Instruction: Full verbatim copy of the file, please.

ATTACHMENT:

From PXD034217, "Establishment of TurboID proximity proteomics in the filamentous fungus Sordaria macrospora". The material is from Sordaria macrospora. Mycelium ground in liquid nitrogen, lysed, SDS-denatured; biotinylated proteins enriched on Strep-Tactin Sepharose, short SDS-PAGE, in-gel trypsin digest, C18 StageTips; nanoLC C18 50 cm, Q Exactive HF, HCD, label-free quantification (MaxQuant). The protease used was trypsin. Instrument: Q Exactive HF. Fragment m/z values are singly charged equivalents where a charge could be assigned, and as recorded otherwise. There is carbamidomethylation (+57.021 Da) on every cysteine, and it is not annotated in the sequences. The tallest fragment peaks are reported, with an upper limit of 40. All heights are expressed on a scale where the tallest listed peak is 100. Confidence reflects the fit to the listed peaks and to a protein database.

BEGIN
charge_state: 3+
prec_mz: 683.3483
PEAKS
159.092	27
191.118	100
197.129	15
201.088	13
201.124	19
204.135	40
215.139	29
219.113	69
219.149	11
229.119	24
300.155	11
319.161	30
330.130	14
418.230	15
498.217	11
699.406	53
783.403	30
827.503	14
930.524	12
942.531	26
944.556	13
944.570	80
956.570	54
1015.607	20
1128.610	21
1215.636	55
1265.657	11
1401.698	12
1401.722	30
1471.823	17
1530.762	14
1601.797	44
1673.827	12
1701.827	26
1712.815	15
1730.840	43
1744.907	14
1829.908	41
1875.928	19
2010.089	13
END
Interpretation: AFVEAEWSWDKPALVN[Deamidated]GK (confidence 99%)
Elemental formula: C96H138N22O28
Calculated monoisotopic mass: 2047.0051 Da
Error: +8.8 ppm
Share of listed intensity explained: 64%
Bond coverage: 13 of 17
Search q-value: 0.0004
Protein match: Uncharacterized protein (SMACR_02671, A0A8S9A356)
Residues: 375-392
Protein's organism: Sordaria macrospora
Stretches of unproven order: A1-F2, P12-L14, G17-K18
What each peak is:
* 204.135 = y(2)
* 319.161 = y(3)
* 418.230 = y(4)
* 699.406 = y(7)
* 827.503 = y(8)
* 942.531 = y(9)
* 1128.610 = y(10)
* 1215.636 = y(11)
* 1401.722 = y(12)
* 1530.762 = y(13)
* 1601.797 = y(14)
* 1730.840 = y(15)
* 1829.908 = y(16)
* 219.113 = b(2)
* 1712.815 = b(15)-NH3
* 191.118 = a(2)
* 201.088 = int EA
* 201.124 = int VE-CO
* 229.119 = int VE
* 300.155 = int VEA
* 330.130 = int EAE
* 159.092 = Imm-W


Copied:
From PXD034217, "Establishment of TurboID proximity proteomics in the filamentous fungus Sordaria macrospora". The material is from Sordaria macrospora. Mycelium ground in liquid nitrogen, lysed, SDS-denatured; biotinylated proteins enriched on Strep-Tactin Sepharose, short SDS-PAGE, in-gel trypsin digest, C18 StageTips; nanoLC C18 50 cm, Q Exactive HF, HCD, label-free quantification (MaxQuant). The protease used was trypsin. Instrument: Q Exactive HF. Fragment m/z values are singly charged equivalents where a charge could be assigned, and as recorded otherwise. There is carbamidomethylation (+57.021 Da) on every cysteine, and it is not annotated in the sequences. The tallest fragment peaks are reported, with an upper limit of 40. All heights are expressed on a scale where the tallest listed peak is 100. Confidence reflects the fit to the listed peaks and to a protein database.

BEGIN
charge_state: 3+
prec_mz: 683.3483
PEAKS
159.092	27
191.118	100
197.129	15
201.088	13
201.124	19
204.135	40
215.139	29
219.113	69
219.149	11
229.119	24
300.155	11
319.161	30
330.130	14
418.230	15
498.217	11
699.406	53
783.403	30
827.503	14
930.524	12
942.531	26
944.556	13
944.570	80
956.570	54
1015.607	20
1128.610	21
1215.636	55
1265.657	11
1401.698	12
1401.722	30
1471.823	17
1530.762	14
1601.797	44
1673.827	12
1701.827	26
1712.815	15
1730.840	43
1744.907	14
1829.908	41
1875.928	19
2010.089	13
END
Interpretation: AFVEAEWSWDKPALVN[Deamidated]GK (confidence 99%)
Elemental formula: C96H138N22O28
Calculated monoisotopic mass: 2047.0051 Da
Error: +8.8 ppm
Share of listed intensity explained: 64%
Bond coverage: 13 of 17
Search q-value: 0.0004
Protein match: Uncharacterized protein (SMACR_02671, A0A8S9A356)
Residues: 375-392
Protein's organism: Sordaria macrospora
Stretches of unproven order: A1-F2, P12-L14, G17-K18
What each peak is:
* 204.135 = y(2)
* 319.161 = y(3)
* 418.230 = y(4)
* 699.406 = y(7)
* 827.503 = y(8)
* 942.531 = y(9)
* 1128.610 = y(10)
* 1215.636 = y(11)
* 1401.722 = y(12)
* 1530.762 = y(13)
* 1601.797 = y(14)
* 1730.840 = y(15)
* 1829.908 = y(16)
* 219.113 = b(2)
* 1712.815 = b(15)-NH3
* 191.118 = a(2)
* 201.088 = int EA
* 201.124 = int VE-CO
* 229.119 = int VE
* 300.155 = int VEA
* 330.130 = int EAE
* 159.092 = Imm-W